Written by Marlon Slack
Now we all agree that peaky inline fours and huge rumbling v-twins are fantastic. But some of our favourite bikes to come out of the custom scene are small, fun little runabouts that can belt through traffic and jump gutters and terrify pedestrians. Reigning champions of South America’s bike building scene, Argentina’s Lucky Customs, have embraced these pequéna motos and turned out a fantastic little Honda XR250 tracker they’ve dubbed the ‘Cobra II’.
Why the Cobra II? Well, it’s the second of a similar tracker theme produced by the Córdoba-based workshop. The first, which was produced at the end of 2017, was such a success they’ve decided to build a run of the things for the local market in Argentina. The Cobra II is their second tilt at this style of bike and it’s every bit as gorgeous as the first.
One of the reasons they’ve dirtied their hands on another Honda XR250 is because of its popularity in Argentina, where it’s deceptively named the ‘Tornado’. The bullet-proof evergreen single is a staple of the motorcycle scene there, offering good performance in a package so indestructible it’d make a black box look fragile. But while the XR might be reliable, it’s ugly. Oh so ugly. It’s lines are a mix of 90’s dirtbike with… well, 90’s dirtbike.
[superquote]“Offering good performance in a package so indestructible it’d make a black box look fragile.”[/superquote]
So to get the Cobra II looking as incredible as this tracker, the team start by stripping apart the whole bike in their shop. Practically the whole thing comes apart. That’s the engine, frame and all the various plastic panels and electrics. And then the team, headed by the enigmatic Lucas Layum, go about sorting the wheels. Which isn’t easy.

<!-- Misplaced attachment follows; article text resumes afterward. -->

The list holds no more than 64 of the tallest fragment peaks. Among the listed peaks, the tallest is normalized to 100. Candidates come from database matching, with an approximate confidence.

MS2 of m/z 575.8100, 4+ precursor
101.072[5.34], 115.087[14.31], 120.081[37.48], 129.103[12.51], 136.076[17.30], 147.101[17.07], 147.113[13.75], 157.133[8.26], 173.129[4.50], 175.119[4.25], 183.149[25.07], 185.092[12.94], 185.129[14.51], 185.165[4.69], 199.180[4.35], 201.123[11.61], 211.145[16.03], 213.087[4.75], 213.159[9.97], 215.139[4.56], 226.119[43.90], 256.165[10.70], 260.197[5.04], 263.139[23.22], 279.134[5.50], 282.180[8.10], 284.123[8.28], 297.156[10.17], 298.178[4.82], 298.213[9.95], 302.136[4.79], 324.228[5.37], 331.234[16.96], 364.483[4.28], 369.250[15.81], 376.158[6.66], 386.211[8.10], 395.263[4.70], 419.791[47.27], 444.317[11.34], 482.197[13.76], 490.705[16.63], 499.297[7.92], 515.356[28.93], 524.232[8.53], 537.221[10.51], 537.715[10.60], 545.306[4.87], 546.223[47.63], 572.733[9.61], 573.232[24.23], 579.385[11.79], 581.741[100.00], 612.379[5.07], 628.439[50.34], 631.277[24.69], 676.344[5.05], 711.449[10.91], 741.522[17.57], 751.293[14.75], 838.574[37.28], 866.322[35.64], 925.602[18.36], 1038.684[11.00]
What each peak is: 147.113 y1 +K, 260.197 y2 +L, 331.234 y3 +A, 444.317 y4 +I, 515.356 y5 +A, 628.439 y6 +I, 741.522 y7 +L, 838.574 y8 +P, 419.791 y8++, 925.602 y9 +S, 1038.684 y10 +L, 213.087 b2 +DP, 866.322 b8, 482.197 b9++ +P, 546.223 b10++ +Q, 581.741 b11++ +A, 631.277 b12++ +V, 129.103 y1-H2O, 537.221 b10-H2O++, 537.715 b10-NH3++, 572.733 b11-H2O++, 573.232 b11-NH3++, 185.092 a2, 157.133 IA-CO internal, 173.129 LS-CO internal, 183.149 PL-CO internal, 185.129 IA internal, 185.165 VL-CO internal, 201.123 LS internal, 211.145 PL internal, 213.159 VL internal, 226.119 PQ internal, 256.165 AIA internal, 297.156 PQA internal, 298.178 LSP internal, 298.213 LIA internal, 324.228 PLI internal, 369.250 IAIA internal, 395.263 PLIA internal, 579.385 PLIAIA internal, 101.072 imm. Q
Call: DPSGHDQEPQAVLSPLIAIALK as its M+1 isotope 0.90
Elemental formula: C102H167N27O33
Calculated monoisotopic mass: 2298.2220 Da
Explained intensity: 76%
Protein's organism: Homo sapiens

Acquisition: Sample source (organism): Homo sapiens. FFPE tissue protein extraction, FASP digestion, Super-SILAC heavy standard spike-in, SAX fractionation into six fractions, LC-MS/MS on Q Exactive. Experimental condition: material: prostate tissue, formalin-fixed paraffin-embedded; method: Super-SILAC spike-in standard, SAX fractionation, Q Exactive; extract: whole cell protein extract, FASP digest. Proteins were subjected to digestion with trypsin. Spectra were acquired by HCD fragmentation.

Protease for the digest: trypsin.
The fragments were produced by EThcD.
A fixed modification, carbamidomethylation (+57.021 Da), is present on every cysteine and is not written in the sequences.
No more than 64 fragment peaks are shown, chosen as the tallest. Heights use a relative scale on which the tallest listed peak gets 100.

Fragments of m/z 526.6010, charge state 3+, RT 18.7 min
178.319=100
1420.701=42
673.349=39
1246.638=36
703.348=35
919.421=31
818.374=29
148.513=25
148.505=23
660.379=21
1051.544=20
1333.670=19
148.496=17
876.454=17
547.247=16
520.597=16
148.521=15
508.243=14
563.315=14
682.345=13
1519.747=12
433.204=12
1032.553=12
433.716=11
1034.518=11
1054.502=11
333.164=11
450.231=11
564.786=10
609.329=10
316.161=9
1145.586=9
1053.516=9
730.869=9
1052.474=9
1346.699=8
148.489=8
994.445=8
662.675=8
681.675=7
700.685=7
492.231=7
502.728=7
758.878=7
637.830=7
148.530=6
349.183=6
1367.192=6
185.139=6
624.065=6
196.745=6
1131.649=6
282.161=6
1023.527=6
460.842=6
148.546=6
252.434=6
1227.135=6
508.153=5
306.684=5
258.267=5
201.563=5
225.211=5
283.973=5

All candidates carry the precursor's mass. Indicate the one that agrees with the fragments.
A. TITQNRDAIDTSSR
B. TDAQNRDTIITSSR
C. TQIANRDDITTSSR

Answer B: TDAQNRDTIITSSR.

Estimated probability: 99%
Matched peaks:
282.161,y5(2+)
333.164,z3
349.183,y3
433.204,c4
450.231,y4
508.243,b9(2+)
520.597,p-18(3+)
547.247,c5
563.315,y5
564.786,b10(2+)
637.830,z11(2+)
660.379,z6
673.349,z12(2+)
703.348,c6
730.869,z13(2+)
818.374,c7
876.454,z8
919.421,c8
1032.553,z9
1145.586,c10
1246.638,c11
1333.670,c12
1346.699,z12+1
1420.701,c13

Lucas based the tyre dimensions on the little Cobra II on the Honda CBR1000 – a motorcycle a damn sight heavier and a whole lot faster than the Tornado. At the pointy end of things a swap to USD forks helps run the huge front wheel. But at the rear the swingarm has to be cut and extended to accommodate the mammoth 180/55/17 back end. ‘Once we’ve got all that together,’ Lucas says, ‘we’ve got the final height of the tracker and all the lines parallel to the ground’.
Then Lucky Customs fabricate the fuel tank, a tidy rounded little number with one of the neatest little recessed fuel gauges you’ll ever see. Around the same time the crew also start work on the stainless steel exhaust, which, after it’s midpoint baffles, arcs up like a cobra at the rear. A Cobra, geddit?
Then the team takes a step back, looks at the lines of the tracker to make sure it’s all looking harmonious and then everything comes apart again for paint. The engine gets painted black and then the body work goes in for a lick of colour, which is finished in an amazing series of satin greys and blacks with just a hint of a orange detailing. Then the whole bike gets reassembled, and the electrics installed.
A simple little bike like this is largely free of modern electronic witchcraft, so modifications to the wiring aren’t too extensive. But Lucky Customs still don’t take the easy route. An LED brake light and indicator strip is installed at the rear of the frame as well as a new speedo, bespoke headlight and mount and new switchgear. They’re all little touches that push the Cobra II well into an area of premium fit and finish.
And god-damn does it look good. There’s something so cheerful and fun about a sub-250cc bike, stripped of all parts and pretensions. And it’s no surprise that the team at Lucky Customs have more Hondas trackers planned. ‘I’m receiving many more orders to make new Cobras,’ Lucas says. ‘It’s an economical motorbike and the final design is very good. Each time we make one it’ll get quicker. We finished this in six weeks!’ Watch this space in another six weeks then!